Don’t let the steam from the bathroom flow into your bedroom, as the humidity can make the heat feel worse. If showering or bathing isn’t an option, rinse your face, wrists or feet with cool water. Or combine equal parts water and rubbing alcohol in a spray bottle to make a cooling body spritz.
When you don’t have air conditioning, fake it. If you have more than one window in your bedroom, open them. Opening windows will pull the cooler outside air through your room. If you only have one window, consider sleeping with your bedroom door open and opening a window in another part of the house.
If you have a fan, position it near the window. Place a large, shallow container of ice between you and the fan for a cooling boost. Remember, condensation may form on the container as the cold air from the ice meets the warm air in the room. Protect water-sensitive surfaces with plastic and a towel.
Early to mid-afternoon is usually the hottest part of the day. Anytime the sun is shining through the windows, heat is building up inside the house. Keep your blinds closed during the day to prevent the buildup of heat. If you don’t want to keep all of the blinds closed, just close the ones in the bedroom and shut the bedroom door.
Blackout curtains or blinds are especially effective at keeping the heat out. Don’t open any windows in the daytime, as it’s likely hotter outside than it is inside, and you’ll want to keep the hotter air out.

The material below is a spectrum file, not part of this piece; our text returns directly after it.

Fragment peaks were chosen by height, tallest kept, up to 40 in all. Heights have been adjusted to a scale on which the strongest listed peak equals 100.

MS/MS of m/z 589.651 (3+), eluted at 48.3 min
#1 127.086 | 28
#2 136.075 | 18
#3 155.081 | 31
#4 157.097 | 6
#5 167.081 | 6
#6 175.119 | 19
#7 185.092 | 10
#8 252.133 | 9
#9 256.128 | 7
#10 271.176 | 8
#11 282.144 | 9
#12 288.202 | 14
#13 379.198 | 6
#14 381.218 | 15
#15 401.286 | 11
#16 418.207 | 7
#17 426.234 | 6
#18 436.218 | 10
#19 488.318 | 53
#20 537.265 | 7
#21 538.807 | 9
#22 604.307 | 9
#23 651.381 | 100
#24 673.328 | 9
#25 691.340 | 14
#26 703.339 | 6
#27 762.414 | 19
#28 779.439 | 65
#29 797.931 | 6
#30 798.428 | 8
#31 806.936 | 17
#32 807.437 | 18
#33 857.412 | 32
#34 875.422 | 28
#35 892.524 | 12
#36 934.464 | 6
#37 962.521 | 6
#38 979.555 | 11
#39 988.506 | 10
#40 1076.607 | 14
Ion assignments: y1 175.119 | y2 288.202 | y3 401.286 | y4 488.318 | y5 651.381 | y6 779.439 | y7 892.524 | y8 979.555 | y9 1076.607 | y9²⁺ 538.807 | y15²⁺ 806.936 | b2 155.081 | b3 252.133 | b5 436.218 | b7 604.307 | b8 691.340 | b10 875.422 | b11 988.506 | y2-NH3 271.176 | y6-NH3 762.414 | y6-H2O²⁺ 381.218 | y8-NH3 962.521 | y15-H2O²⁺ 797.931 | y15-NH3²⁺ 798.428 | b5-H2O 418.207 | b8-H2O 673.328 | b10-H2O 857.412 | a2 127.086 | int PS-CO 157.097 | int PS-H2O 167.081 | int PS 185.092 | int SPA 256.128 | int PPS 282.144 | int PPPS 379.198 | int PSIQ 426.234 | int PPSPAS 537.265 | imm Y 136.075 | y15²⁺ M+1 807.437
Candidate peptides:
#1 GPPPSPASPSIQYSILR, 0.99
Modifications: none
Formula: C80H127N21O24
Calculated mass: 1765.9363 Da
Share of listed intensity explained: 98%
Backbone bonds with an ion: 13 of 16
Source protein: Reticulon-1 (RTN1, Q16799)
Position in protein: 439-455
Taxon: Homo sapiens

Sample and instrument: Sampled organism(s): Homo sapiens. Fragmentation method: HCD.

Put your bed sheets and pillowcases in a plastic bag and place them in the freezer for a few hours before you go to sleep. They’ll warm up a little bit while you’re making the bed, and you’ll have a comfortable, cool bed that may help you fall asleep easier. If you don’t have space for your sheets in the freezer, only freeze your pillowcases.
Hydration plays a role in virtually every process happening in your body, and temperature regulation is no exception. A cool, refreshing glass of water doesn’t just cool your down in the moment. A lack of hydration increases the body’s heat storage and decreases heat tolerance.
Aim for eight glasses of water daily—more if you’re sweating a lot. Stay hydrated throughout the day but don’t drink a lot of water in the 90 minutes before bed. You’ll probably wake up for a middle-of-the-night trip to the bathroom, and it can be difficult to fall back to sleep.
Cotton is a natural, breathable fabric. The pattern of cotton fiber is loose-knit and loopy, allowing air to circulate in and out. Opt for cotton bedsheets and loose-fitting cotton pajamas. Some synthetic fabrics are dense and water repellent, so they keep your body heat in and trap sweat on your skin.
If cold packs and frozen sheets aren’t cutting it, consider investing in a cooling pad or pillow. Cooling pads use specially designed cool-to-touch fabrics and weave designs to keep you cool, even on the hottest nights. They usually have a removable, washable cover, so when you invest in a cooling pad or pillow, you’re making a long term investment for your health.
Beat the heat this summer with thermal-regulating sleep products from Relax The Back. Sleep is an essential part of quality of life, and you can achieve a comfortable, deep sleep with the right sheets, pillows and mattresses.
Relax The Back offers a range of options to help you sleep cool. We recommend:
To explore more temperature-control products,shop our sleep collection online. Or visit yourlocal Relax The Back store. Our product consultants can help you find the right solutions to increase your wellness and sleep quality. Stay cool this summer with these hot tips and sleep support products from Relax The Back.